In case you hadn’t noticed, Sciencebase is now moth central, at least for the time being. I’ve been using a scientific trap with a 40W actinic UV light for almost a year now. Have identified (often with help) and photographed almost 250 different species of moth. That’s a mere 10 per cent of the number of species seen in the British Isles. Some rarities have been seen beyond the trappings of our back garden too, including the Brassy Long-horn, logged with the County Recorder and back in the trap, Light Feathered Rustic.
Anyway, this morning’s haul was quite vast. Biggest count ever – 200+ moths of 50+ species (not counting a few stray micro moths). I managed to ID all but one of them. The spare one isn’t in my Collins guide to Lepidoptera. It’s a micro moth known as a Meal Moth, Meal Moth (Pyralis farinalis).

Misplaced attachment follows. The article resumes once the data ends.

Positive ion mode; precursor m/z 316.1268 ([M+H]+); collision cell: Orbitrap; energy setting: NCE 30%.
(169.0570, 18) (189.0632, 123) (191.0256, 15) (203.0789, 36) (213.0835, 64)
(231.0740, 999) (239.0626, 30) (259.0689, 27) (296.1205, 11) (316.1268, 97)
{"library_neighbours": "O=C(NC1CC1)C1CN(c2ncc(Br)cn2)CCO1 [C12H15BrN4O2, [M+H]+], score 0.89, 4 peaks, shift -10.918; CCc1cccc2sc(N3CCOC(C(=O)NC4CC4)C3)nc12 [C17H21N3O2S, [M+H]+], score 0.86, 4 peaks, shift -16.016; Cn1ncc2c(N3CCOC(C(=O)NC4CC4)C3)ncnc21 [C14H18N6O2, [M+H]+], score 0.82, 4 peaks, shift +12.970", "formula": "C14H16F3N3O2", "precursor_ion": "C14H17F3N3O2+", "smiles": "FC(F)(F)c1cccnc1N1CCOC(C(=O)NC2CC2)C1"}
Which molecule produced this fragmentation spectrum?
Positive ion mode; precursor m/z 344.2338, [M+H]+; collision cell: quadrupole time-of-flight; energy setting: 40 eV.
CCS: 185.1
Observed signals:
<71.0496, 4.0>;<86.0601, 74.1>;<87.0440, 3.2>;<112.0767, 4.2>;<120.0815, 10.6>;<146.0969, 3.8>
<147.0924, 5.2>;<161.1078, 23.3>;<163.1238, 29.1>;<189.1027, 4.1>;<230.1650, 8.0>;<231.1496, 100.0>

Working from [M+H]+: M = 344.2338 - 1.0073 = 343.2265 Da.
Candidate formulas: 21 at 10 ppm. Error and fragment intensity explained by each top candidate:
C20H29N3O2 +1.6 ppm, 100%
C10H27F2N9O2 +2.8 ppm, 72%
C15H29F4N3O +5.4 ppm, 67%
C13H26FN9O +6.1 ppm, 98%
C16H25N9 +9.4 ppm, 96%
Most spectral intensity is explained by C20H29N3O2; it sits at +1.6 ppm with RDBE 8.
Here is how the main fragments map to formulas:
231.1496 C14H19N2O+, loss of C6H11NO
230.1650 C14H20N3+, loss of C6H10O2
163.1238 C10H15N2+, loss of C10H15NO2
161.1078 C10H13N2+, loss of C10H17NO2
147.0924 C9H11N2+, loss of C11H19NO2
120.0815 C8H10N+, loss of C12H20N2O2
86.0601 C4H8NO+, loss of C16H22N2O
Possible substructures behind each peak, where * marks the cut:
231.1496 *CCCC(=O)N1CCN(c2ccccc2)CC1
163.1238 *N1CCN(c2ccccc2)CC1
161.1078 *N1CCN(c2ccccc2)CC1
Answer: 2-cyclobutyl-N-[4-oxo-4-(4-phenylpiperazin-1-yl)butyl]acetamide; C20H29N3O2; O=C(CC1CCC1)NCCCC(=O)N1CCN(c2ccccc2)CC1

The Meal Moth is not normally interested in lights and usually spends its time in buildings (what it did before buildings I don’t know…caves…woodland hollows, presumably). Its larvae eat stored grain, so the kinds of buildings it prefers are grain stores and barns. Now, we’re not too far from farmland and some of the local crops are wheat and barley, but there are no grain stores close to us. It might be that this species, rather than being a dingy building dweller is something of a scarce migrant. Neil Croton on one of the mothing Facebook groups ID’ed it for me and told me he’d had the same species last night too:
It's a lovely-looking moth, deserves to be a rare migrant rather than an overlooked moth of old farm buildings
I sent a record to Bill Mansfield the County Moth Recorder for Cambridgeshire (VC29). He told me that the Meal Moth turns up consistently and he had noted a recent mention on social media for Cambridgeshire.